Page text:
Police in the U.S. Capitol responded with drawn guns and tear gas as hundreds of protesters stormed in and sought to force Congress to undo President Donald Trump’s election loss shortly after some of Trump’s fellow Republicans launched a last-ditch effort to throw out the results.
Here are reactions from around the world:
Swedish Prime Minister Stefan Lofven in a tweet described the incidents as “an attack on democracy”. “President Trump and many members of Congress bear significant responsibility for what’s now taking place. The democratic process of electing a president must be respected.”
British Prime Minister Boris Johnson in a tweet described the scenes in the U.S. Congress as a “disgrace”, saying the United States stood for democracy around the world and that was it was “vital” now that there should be a peaceful and orderly transfer of power.
German Foreign Minister Heiko Maas said democracy’s enemies would be cheered by scenes of violence at the United States Capitol, and he called on Trump to accept U.S. voters’ decision.
In a Tweet posted after protesters stormed the seat of the U.S. legislature, Maas said the violence had been caused by inflammatory rhetoric. “Trump and his supporters must accept the decision of American voters at last and stop trampling on democracy.”
“Quite Maidan-style pictures are coming from DC,” Russia’s deputy U.N. Ambassador Dmitry Polyanskiy posted on Twitter, referring to protests in Ukraine that toppled Russian-backed President of Ukraine Viktor Yanukovich in 2014.
“Some of my friends ask whether someone will distribute crackers to the protesters to echo Victoria Nuland stunt,” he said, citing a 2013 visit to Ukraine when then-U.S. Assistant Secretary of State Victoria Nuland offered food to protesters.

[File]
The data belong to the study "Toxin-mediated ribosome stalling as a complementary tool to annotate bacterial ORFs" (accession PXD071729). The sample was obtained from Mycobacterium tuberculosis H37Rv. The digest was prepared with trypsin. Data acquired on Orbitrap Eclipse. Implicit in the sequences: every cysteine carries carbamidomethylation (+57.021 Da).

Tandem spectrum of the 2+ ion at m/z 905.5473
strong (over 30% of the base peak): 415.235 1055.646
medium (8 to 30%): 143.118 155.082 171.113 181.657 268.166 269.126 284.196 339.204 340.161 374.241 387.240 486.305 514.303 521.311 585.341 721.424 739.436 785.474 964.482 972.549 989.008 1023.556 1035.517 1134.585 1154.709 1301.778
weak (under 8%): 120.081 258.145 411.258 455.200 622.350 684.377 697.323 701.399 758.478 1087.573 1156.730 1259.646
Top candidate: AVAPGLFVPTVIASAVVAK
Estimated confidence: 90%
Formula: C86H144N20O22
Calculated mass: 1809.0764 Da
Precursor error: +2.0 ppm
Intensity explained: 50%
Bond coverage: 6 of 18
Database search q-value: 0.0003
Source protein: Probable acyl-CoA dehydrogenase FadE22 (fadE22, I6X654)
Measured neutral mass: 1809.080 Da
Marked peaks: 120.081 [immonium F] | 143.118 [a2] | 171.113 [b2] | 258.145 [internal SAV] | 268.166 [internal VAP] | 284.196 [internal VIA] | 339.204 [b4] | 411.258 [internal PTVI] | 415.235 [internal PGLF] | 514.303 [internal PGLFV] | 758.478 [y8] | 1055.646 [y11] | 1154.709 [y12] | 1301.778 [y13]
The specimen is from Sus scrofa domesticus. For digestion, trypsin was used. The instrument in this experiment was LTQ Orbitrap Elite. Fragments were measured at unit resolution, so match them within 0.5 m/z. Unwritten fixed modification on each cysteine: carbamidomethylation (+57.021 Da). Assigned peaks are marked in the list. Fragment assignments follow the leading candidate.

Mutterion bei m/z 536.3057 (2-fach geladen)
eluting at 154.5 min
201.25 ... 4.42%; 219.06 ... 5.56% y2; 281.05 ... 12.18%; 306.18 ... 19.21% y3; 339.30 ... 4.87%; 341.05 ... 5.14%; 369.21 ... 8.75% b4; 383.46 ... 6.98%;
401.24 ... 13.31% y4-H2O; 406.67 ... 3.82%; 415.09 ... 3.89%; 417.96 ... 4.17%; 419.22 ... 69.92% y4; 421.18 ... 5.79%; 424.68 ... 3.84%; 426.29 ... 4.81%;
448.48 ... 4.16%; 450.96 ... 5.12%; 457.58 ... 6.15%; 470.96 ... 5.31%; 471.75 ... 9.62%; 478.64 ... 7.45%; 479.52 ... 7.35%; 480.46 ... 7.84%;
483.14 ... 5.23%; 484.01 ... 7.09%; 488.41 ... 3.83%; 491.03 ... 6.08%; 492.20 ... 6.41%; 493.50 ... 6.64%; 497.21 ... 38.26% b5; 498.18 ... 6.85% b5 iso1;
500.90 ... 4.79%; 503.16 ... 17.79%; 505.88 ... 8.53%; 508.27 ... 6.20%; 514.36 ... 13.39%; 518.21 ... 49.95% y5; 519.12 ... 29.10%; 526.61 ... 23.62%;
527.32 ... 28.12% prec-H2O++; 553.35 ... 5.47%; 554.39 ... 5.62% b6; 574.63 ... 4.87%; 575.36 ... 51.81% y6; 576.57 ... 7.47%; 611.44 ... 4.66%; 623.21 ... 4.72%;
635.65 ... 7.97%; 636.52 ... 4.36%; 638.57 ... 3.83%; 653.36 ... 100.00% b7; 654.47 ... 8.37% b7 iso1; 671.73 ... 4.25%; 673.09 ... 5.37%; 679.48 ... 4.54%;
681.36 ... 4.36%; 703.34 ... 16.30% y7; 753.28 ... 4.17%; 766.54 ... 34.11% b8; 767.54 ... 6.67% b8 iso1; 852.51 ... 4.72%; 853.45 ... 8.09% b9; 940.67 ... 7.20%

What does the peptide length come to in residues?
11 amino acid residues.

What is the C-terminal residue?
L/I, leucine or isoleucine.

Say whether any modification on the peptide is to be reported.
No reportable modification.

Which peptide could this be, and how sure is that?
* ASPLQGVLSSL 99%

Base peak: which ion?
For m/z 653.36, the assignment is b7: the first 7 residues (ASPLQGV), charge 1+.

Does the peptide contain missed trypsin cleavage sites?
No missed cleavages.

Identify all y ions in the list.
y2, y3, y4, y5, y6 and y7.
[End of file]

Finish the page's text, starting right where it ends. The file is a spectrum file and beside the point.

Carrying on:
NATO Secretary-General Jens Stoltenberg called the violent protests in Washington “shocking scenes” and said the outcome of the democratic U.S. election must be respected.
Spanish Prime Minister Pedro Sanchez said in a tweet: “I am following with concern the news that are coming from Capitol Hill in Washington. I trust in the strength of America’s democracy.
“The new Presidency of @JoeBiden will overcome this time of tension, uniting the American people.”
Canadian Prime Minister Justin Trudeau expressed concern about the violent scenes in Washington. “Obviously we’re concerned and we’re following the situation minute by minute,” Trudeau told the News 1130 Vancouver radio station. “I think the American democratic institutions are strong, and hopefully everything will return to normal shortly.”
Foreign Minister Francois-Philippe Champagne on Twitter: “Canada is deeply shocked by the situation in Washington DC. The peaceful transition of power is fundamental to democracy – it must continue and it will. We are following developments closely and our thoughts are with the American people.”
Turkey’s foreign ministry issued a statement expressing concern about the violence and called for calm and common sense while urging its citizens to avoid crowds and the protest area.
French Foreign Minister Jean-Yves Le Drian said on Twitter: “The violence against the American institutions is a grave attack on democracy. I condemn it. The will and the vote of the American people must be respected.”